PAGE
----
Yet on the other hand, Australia has a shortage of skilled people in regional areas. Regional areas would constitute some of the smaller cities in Australia such as Adelaide and Hobart as well as anywhere outside of the metropolitan areas of Melbourne, Sydney, Gold Coast, Brisbane, Perth to name a few.

Since late 2016, job vacancy growth in regional areas has outstripped vacancy growth in our largest cities. According to the latest Internet Vacancy Index released by the Australian Government, vacancies in regions have grown by 20 per cent since February 2016 compared to only a 10 per cent increase in our largest cities.

These growing vacancies are occurring across a range of job opportunities. 

This is the context in which some of Australia’s recent policy changes have taken place aimed at reducing the number of migrants destined for Australia’s major cities and encouraging migration to smaller cities and towns. These changes include:

  1. A more restricted list of occupations that is available for nomination by an employer for permanent residence for those with jobs in non-regional areas (metropolitan areas)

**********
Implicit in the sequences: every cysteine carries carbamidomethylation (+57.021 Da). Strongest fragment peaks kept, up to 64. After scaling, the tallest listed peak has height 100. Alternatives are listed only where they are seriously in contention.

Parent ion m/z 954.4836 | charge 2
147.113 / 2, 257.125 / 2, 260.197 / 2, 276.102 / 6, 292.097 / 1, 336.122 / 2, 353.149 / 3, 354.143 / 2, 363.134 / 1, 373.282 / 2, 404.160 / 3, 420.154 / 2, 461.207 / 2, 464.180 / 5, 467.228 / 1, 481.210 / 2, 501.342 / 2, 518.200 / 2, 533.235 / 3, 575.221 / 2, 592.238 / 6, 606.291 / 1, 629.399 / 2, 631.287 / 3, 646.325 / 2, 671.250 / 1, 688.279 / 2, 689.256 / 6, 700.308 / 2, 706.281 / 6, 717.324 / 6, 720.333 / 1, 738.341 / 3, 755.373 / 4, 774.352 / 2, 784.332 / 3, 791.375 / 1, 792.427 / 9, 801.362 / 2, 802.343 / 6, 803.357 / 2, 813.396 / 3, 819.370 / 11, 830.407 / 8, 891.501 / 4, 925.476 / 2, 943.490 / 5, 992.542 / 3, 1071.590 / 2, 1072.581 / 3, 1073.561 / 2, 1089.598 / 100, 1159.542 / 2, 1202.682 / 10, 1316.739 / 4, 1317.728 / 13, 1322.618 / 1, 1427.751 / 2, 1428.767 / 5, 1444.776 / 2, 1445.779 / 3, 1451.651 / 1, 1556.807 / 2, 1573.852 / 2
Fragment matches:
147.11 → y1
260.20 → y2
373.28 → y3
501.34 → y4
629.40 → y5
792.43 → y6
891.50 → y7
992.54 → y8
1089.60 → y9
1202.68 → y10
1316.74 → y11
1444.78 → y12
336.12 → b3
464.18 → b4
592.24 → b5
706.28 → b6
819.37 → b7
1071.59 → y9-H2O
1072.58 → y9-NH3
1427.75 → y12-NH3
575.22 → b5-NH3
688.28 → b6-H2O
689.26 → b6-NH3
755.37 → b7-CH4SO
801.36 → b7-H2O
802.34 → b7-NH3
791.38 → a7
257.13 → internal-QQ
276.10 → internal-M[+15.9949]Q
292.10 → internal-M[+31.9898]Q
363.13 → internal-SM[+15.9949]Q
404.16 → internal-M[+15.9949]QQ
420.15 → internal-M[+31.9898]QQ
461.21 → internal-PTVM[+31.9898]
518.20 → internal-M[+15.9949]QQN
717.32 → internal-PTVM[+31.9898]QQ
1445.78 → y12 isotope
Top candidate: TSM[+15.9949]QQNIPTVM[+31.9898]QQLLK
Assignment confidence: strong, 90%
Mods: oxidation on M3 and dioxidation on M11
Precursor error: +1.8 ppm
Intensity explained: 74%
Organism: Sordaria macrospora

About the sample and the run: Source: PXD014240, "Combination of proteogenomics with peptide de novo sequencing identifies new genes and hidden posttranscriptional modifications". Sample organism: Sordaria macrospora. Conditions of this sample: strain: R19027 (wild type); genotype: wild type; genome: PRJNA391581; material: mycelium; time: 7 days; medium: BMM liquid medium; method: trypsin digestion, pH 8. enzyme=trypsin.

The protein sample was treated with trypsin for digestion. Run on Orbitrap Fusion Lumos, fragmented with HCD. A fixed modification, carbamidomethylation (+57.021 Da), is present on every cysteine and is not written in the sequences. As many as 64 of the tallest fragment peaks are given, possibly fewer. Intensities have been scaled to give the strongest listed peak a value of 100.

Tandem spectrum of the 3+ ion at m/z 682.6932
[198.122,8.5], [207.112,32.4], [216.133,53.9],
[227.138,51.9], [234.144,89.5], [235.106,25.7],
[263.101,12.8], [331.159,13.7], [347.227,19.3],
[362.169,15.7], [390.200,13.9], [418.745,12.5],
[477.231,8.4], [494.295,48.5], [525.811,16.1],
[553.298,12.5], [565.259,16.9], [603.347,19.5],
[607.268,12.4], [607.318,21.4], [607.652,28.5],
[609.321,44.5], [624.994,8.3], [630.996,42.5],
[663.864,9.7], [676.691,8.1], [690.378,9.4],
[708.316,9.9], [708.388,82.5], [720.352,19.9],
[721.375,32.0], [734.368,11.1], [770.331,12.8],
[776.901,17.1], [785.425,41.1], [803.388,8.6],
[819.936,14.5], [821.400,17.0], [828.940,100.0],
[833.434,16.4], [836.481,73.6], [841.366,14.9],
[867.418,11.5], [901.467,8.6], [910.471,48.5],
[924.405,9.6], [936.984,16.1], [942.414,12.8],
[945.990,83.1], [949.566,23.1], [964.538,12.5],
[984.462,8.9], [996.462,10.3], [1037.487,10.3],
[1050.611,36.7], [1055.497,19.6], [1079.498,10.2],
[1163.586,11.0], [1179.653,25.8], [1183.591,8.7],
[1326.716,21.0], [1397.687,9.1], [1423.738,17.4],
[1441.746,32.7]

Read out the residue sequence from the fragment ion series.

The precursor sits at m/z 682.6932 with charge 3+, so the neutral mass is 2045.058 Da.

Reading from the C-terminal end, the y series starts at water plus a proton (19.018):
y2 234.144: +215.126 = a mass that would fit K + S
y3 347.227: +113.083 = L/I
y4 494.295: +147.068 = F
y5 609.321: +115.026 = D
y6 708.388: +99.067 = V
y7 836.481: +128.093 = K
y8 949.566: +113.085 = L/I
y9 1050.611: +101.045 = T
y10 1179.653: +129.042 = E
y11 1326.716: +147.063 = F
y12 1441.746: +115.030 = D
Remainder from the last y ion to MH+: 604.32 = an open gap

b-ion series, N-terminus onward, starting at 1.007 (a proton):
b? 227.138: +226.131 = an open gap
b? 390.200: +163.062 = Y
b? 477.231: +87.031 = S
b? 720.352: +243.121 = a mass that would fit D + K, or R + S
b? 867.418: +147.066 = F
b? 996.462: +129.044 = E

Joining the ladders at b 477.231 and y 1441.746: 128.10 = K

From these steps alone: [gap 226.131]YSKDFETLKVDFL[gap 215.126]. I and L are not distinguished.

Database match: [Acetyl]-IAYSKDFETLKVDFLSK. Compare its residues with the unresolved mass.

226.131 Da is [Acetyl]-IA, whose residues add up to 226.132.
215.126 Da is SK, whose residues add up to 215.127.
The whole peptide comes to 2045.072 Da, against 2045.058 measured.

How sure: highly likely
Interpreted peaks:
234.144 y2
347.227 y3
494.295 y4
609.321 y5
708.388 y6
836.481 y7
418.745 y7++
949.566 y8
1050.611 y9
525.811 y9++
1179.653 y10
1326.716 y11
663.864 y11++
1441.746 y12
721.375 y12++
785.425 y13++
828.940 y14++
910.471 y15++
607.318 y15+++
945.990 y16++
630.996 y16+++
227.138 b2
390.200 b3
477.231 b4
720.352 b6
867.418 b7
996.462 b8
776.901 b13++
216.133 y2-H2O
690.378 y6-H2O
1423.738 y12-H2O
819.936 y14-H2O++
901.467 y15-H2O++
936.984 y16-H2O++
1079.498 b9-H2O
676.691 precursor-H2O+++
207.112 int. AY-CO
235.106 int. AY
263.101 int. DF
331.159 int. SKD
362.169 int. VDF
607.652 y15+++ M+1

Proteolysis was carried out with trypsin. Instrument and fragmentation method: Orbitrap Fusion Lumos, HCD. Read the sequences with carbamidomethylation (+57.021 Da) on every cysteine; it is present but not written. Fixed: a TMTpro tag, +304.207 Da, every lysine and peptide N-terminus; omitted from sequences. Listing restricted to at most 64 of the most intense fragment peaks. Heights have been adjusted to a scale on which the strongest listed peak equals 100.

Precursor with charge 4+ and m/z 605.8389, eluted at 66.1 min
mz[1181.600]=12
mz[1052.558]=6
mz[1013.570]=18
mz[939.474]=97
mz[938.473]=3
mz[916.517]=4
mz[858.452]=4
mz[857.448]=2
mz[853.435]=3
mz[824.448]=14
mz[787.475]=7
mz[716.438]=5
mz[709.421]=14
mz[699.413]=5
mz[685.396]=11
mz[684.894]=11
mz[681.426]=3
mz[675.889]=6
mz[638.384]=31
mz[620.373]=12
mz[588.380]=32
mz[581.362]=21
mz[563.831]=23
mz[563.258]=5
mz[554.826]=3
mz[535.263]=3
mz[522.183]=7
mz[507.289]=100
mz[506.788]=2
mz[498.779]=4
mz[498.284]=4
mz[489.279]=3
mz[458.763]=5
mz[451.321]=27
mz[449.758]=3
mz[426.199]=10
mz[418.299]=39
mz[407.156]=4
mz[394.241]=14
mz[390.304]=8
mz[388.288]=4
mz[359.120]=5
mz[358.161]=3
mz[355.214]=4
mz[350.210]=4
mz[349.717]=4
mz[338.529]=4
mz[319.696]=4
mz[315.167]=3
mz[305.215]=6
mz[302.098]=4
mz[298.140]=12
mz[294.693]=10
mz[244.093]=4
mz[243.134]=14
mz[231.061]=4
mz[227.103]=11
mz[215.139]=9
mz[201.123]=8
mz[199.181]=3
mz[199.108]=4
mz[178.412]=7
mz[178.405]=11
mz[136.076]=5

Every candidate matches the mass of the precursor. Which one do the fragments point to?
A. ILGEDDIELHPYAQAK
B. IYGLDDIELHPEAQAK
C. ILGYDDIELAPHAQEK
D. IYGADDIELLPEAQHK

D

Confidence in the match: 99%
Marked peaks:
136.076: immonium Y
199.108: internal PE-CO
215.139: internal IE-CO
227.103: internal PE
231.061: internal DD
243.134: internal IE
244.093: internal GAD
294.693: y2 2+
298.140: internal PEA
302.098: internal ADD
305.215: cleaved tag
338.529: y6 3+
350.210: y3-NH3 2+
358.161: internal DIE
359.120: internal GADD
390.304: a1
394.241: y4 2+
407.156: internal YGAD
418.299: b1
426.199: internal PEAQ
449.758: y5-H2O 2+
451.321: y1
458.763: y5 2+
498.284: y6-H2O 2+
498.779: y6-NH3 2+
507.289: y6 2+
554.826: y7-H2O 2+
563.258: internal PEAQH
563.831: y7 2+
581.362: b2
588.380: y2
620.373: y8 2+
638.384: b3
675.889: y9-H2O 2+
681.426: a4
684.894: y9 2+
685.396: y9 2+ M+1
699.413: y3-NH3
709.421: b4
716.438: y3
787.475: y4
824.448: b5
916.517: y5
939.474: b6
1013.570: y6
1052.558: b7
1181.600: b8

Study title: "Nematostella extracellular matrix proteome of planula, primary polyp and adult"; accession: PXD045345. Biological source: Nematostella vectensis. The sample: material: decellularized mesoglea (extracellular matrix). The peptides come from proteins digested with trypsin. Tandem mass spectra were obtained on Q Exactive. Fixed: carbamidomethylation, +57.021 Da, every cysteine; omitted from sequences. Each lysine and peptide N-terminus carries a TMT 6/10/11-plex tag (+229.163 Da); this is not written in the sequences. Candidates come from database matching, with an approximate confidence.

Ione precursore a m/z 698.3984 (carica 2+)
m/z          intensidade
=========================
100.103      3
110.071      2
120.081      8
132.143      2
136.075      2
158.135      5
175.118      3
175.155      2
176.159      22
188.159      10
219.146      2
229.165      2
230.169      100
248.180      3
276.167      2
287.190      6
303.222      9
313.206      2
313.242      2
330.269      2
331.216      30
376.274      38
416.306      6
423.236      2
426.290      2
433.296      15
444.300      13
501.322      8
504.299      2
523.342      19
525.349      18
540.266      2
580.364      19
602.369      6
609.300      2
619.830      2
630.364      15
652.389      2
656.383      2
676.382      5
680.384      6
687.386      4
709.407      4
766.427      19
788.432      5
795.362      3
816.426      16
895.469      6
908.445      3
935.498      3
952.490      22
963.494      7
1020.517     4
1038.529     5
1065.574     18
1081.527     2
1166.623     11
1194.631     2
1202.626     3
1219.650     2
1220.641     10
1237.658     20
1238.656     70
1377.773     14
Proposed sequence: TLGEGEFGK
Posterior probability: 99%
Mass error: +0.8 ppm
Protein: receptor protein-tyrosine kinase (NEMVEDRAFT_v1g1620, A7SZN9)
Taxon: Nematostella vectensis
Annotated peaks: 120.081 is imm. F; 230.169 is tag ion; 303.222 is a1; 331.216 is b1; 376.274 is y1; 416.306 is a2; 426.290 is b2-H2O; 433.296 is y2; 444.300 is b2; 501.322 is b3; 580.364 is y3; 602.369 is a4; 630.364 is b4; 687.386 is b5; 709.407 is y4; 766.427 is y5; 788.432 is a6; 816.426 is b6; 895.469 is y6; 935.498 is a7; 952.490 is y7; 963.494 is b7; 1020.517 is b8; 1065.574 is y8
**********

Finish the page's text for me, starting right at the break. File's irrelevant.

2. An increase in the pass mark for general skilled migration visas (points tested visas that do not require offers of employment) from 60 to 65 points on 1 July of this year. This may not sound like a significant increase however as state sponsorship for the regionally sponsored 489 visa is worth 10 points and state sponsorship for the non-regionally sponsored 190 visa is worth 5 points there is an added incentive for many more people to seek regional state sponsorship.
  3. A greater number of state governments listing more occupations available for subclass 489 visas only